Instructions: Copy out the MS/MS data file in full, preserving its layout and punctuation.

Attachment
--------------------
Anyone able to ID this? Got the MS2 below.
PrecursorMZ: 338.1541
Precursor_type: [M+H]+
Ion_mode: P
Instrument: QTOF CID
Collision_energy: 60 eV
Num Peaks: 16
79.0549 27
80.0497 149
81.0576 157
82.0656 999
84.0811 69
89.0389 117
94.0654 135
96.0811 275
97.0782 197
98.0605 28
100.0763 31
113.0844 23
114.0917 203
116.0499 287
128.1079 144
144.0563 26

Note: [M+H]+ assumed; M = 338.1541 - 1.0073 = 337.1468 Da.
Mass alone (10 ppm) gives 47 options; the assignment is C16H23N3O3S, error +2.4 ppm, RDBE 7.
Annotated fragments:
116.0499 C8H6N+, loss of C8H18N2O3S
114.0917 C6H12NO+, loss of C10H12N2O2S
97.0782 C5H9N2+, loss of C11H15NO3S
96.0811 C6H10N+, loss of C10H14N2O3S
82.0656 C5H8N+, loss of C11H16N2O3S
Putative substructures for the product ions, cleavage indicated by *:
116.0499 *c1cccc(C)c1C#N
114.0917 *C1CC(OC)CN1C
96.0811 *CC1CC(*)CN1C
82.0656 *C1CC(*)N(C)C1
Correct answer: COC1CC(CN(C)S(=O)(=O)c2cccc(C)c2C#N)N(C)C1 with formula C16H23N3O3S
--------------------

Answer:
Anyone able to ID this? Got the MS2 below.
PrecursorMZ: 338.1541
Precursor_type: [M+H]+
Ion_mode: P
Instrument: QTOF CID
Collision_energy: 60 eV
Num Peaks: 16
79.0549 27
80.0497 149
81.0576 157
82.0656 999
84.0811 69
89.0389 117
94.0654 135
96.0811 275
97.0782 197
98.0605 28
100.0763 31
113.0844 23
114.0917 203
116.0499 287
128.1079 144
144.0563 26

Note: [M+H]+ assumed; M = 338.1541 - 1.0073 = 337.1468 Da.
Mass alone (10 ppm) gives 47 options; the assignment is C16H23N3O3S, error +2.4 ppm, RDBE 7.
Annotated fragments:
116.0499 C8H6N+, loss of C8H18N2O3S
114.0917 C6H12NO+, loss of C10H12N2O2S
97.0782 C5H9N2+, loss of C11H15NO3S
96.0811 C6H10N+, loss of C10H14N2O3S
82.0656 C5H8N+, loss of C11H16N2O3S
Putative substructures for the product ions, cleavage indicated by *:
116.0499 *c1cccc(C)c1C#N
114.0917 *C1CC(OC)CN1C
96.0811 *CC1CC(*)CN1C
82.0656 *C1CC(*)N(C)C1
Correct answer: COC1CC(CN(C)S(=O)(=O)c2cccc(C)c2C#N)N(C)C1 with formula C16H23N3O3S